“A healthcare colleague asked if I really wanted to be known as a troublemaking gay,” smiles Dr Jo Hartland, senior lecturer at Bristol University and LGBTQ+ healthcare activist, reflecting on their work in medicine. “The irony is, I’ve made a career of being a troublemaking gay!”
Jo, who spent five years working in the NHS, now works with the LGBTQ+ Inclusive Medical Education Alliance. The network is committed to better teaching on LGBTQ+ health and developing curricula to help medical students examine any queerphobic bias and privilege they may bring to clinical practice and to ensure marginalised community voices are heard. “The inclusion of trans and genderqueer people is my passion,” says Jo. “Especially as a genderqueer person. It remains a very difficult thing to tackle. The medical community is relatively conservative in its approach to these issues.”
“Queer people are consistently framed as traumatised.”
Jo came out twice – firstly as gay at 19 and more recently as genderqueer after lockdown prompted reflection. “I realised my gender identity wasn’t sitting comfortably with the hyper-masculine end of the spectrum,” they say. “I began to explore. It’s important to me, having the freedom to change the way I present, to use they/them pronouns, to be a role model for queer students.”
When I ask about their vision for the future of LGBTQ+ healthcare, Jo cites joy as being key. “Queer people are consistently framed as traumatised. Very few examples within health education focus on the joy, success and love we see in our community. When we are present, we are a burden or a disease. What I want to see is our community’s joy and love represented.”
The statistics speak for themselves. According to the UK’s Mental Health Foundation, one in eight LGBTQ+s has experienced unequal treatment from healthcare staff. One in seven has avoided treatment for fear of discrimination. Jo highlights that queer identities are seen as negative, and the cause of health issues. The reality is far from the truth. “LGBTO+ people are not inherently less mentally well. That is the product of societal stigma and poor healthcare access.”
A prime example was poor government handling of monkeypox, where public messaging was lacking. Once again, gay men were labelled as spreaders of a new pandemic. “What was impressive was the queer community came together to take up the slack where public health campaigns weren’t meeting demand to let us know where vaccines were available. The phrasing as a ‘gay man’s disease’ is typical of the queerphobia we see within health generally and is often rooted in quite a moralist approach to health. That’s something we need to unpick.”
Jo has themselves had bad experiences as a hematology patient. A doctor’s insistence that Jo’s blood sample be tested for HIV became fraught. “There was a lack of belief of the fact my relationship was monogamous – I still needed to be tested,” says Jo. “The word ‘gay’ was put on my blood form as the reason I needed a test, instead of symptoms for which I was being tested. It made me think carefully about how open I was with healthcare professionals in future.” This memory has informed much of their curricula development. “Medical professionals must educate themselves on issues of HIV healthcare and stop relying on LGBTQ+ patients to educate them,” says Jo.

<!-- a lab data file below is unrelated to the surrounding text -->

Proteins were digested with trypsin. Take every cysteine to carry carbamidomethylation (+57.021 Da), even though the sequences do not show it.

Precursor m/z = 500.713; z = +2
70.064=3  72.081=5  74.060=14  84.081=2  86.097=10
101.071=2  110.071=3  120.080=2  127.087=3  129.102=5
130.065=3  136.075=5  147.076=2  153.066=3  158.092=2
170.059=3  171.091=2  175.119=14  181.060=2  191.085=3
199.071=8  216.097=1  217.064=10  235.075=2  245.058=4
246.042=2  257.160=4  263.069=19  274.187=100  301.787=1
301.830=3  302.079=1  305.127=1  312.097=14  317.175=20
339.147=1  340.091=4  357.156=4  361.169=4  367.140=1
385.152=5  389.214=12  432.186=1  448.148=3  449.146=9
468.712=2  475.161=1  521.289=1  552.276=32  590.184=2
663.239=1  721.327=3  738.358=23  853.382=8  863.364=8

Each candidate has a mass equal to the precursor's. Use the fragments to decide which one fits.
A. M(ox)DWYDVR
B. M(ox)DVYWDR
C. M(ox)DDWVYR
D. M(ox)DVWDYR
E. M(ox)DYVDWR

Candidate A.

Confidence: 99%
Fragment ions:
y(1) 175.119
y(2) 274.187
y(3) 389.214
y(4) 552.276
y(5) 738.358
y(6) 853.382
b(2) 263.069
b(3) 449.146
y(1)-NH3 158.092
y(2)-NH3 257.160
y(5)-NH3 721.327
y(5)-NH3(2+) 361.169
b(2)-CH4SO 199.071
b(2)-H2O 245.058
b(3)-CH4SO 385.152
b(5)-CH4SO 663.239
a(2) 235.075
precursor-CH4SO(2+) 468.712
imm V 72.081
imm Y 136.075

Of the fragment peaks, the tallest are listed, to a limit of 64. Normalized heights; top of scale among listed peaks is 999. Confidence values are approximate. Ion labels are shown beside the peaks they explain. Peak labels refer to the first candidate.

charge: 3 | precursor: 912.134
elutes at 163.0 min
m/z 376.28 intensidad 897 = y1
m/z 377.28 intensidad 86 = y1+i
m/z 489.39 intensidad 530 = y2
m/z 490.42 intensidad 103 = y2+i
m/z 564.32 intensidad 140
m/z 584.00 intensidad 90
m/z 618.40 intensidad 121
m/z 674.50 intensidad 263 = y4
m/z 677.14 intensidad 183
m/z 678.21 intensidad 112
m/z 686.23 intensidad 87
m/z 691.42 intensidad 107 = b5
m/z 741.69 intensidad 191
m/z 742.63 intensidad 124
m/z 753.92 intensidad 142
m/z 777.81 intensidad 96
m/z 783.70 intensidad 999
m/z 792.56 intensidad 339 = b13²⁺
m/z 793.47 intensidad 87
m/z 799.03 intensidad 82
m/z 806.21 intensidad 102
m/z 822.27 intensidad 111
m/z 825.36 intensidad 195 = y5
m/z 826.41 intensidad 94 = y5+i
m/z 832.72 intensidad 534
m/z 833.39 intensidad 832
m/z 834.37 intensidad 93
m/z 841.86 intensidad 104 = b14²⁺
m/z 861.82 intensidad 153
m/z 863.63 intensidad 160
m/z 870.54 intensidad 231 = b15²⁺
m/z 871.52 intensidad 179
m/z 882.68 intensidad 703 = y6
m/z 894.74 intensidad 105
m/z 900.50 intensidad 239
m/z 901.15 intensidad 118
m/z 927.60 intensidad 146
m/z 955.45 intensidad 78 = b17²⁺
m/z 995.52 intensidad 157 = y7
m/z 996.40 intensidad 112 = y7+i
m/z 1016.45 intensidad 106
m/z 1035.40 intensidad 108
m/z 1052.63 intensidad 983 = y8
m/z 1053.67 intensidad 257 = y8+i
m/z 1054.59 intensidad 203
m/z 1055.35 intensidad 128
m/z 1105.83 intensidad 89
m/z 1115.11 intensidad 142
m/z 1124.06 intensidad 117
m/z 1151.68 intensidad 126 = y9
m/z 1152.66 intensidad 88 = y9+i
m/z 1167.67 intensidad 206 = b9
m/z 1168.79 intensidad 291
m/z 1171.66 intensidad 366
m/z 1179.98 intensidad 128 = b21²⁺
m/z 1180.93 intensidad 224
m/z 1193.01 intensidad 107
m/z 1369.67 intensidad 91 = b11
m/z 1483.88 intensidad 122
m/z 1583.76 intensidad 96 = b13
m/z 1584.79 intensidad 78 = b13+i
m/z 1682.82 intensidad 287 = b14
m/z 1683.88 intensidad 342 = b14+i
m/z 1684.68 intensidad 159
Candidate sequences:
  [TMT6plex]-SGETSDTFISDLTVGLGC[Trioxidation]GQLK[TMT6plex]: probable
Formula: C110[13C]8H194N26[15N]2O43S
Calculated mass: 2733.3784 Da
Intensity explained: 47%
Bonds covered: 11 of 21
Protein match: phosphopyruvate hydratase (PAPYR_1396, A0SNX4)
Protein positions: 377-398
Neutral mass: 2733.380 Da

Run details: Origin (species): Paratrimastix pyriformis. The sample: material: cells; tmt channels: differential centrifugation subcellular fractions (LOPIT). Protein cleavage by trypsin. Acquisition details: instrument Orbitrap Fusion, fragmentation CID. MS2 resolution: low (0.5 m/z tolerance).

The biggest issue the medical community currently faces, as the nation is gripped by moral panic, is transphobia. “When we talk trans-inclusive healthcare, it’s immediately politicised,” says Jo. “This community is demonised and targeted. So much so, even trying to create positive change becomes a risk or negative for NHS trusts.” At a time where all forms of support for trans people are under threat, the obstacle feels greater than ever. “We need to stop the political game-playing around trans lives. This is health inequality. We have a duty to correct this Not just gender-affirming care, but all healthcare for the community.
“I feel I’ve made a difference to a certain part of the healthcare community.”
Jo is also outspoken about ‘so-called conversion therapy’ and is the author of GLADD UK Medical Schools Charter on So-Called LGBTQ+ ‘Conversion Therapy’. “We use ‘so-called’ because it’s not possible to convert someone’s gender or sexuality,” they say. “Evidence shows it’s a form of abuse.”
The work came out of a negative experience at a British Medical Association conference where a third of doctors voted against a motion banning the practice. “That’s an integral part of the community. We have people running campaigns at Royal Colleges on platforms against Stonewall and other trans-supportive institutions. It’s not OK. That’s not what we want in our healthcare providers. The General Medical Council is clear on not letting your personal biases affect healthcare.”
The Charter has already had significant success, with 36 of 44 UK medical schools signed up in 18 months. Jo is determined to sign up the remaining eight.
As well as these projects, Jo is working with the Terrence Higgins Trust and PrEPster for access to PrEp for healthcare students. They also want to encourage future LGBTQ+ doctors. “It’s a great, rewarding career,” they say. “You need to make sure you look after yourself – not just in terms of experiencing the traumas of others, but the challenges of working for the NHS whilst being visibly queer. You need to think about what your support networks will be
Despite the challenges, there have been many wins for Jo. And the latest is their Pride award at the 2023 Attitude Pride Awards, in association with Magnum. “It’s nice to have something positive come from the work,” they say. “I feel I’ve made a difference to a certain part of the healthcare community. There’s been so much negativity facing us. The award is a welcomed positive outcome.”
The Attitude July/August issue is available to download and order in print now.